The Pregnancy Test of the Future Is Headed Your Way
by Lisa René LeClair
Photograph by Twenty20
With all the
advancements in technology over the past 20 years (hello, smartphones and backup cameras!), you would think that
someone would have invented a better home pregnancy test by now.
Someone finally did! And life, as women know it, will never be the same.
and Anna Simpson are the founders of Lia
Diagnostics, a company dedicated to creating
a better experience for women during one of the most emotional moments of their
lives. Recently, at TechCrunch
Disrupt in Berlin, the duo announced the birth launch of their new baby,
Lia: the first-ever eco-friendly flushable pregnancy test.
What does this
mean for consumers? Well, if Lia does as promised, women can expect more
privacy and less mayhem when testing for a pregnancy.
For years (OK,
decades), women have reached for the same magic wand
to determine their fate: a tiny stick that detects the hormone hCG, or human chorionic
gonadotropin, which increases rapidly when a fertilized egg attaches to the uterine wall.
Women's urine streams splatter—everywhere—making it hard to obtain an accurate
reading. In fact, without proper protection (i.e., rubber gloves, tons of soap
and a roll of paper towels), the aftermath of personal testing can often lead
to embarrassing situations.
“It’s been the
same stick test since 1987," Edwards said at the conference, "and that’s kind of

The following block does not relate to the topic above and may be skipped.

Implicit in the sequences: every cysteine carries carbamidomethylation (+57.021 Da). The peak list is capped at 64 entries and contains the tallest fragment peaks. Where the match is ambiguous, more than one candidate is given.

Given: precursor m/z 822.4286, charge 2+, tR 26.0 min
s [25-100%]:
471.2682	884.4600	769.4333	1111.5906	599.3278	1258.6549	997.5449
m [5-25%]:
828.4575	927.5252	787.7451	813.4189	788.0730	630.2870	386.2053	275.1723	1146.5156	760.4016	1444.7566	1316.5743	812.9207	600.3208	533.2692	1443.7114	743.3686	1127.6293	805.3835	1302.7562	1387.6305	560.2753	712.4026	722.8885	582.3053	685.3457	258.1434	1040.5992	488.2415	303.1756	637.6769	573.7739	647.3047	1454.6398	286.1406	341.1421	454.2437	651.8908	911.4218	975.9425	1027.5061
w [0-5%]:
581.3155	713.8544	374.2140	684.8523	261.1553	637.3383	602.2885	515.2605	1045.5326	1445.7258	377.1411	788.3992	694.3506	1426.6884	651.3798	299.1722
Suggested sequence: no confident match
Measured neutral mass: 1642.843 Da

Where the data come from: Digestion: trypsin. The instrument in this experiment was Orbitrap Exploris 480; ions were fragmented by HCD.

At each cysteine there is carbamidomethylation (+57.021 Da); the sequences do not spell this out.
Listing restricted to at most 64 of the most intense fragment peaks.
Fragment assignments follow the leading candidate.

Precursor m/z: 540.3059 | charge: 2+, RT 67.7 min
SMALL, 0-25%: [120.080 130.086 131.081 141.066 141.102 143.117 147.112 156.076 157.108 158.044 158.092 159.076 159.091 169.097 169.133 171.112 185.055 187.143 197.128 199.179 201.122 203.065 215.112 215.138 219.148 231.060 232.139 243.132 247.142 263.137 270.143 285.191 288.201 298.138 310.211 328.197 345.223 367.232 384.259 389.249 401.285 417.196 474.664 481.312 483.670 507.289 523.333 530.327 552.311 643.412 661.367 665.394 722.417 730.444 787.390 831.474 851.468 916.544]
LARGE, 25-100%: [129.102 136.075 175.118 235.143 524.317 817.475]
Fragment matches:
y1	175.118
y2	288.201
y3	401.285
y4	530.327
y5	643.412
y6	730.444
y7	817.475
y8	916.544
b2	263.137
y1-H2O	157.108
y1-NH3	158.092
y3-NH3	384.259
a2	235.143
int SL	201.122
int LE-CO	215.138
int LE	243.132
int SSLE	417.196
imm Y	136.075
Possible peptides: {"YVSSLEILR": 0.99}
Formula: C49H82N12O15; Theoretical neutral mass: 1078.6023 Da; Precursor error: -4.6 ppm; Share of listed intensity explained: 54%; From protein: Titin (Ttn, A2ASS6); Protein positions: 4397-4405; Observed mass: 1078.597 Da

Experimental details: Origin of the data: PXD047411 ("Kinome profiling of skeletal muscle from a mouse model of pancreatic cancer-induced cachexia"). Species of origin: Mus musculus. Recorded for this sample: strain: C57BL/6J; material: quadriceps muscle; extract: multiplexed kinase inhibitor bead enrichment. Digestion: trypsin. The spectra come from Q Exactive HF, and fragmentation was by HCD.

Although the Lia
tests work in much the same way (i.e., you pee on it), the collection area is a
lot bigger, making them easier to use, with less splashing. They are also
appealing to those looking for a more natural product than one made of
plastic. Because they are made from a special paper that disperses
in water and biodegrades, Lia tests allow women to flush their discarded
evidence into the abyss instead of burying it in a trash can. Not only that, but the test is more than 99 percent accurate (when used from the day of a woman's expected period).
As stated in the press
release, the company has received FDA approval and is planning to start selling
Lia (online only) in mid-2018 with a retail strategy to follow. The cost:
somewhere between $9 and $22 with an option to donate a test for $10 to partner
organizations including Planned Parenthood
Global and SOS in Canada.
company’s business plan doesn’t end there. Edwards believes that this new
technology will offer worldwide applications—beyond pregnancy tests—over time.
“What we’ve done
here is essentially creating a new category of water-dispersible, biodegradable
diagnostics,” Edwards said. “This is just the start for us.”
its website, Lia is currently working on a flushable packaging option to
complement their biodegradable test. The company’s
ultimate goal is to modernize and humanize female reproductive health and
wellness—once and for all.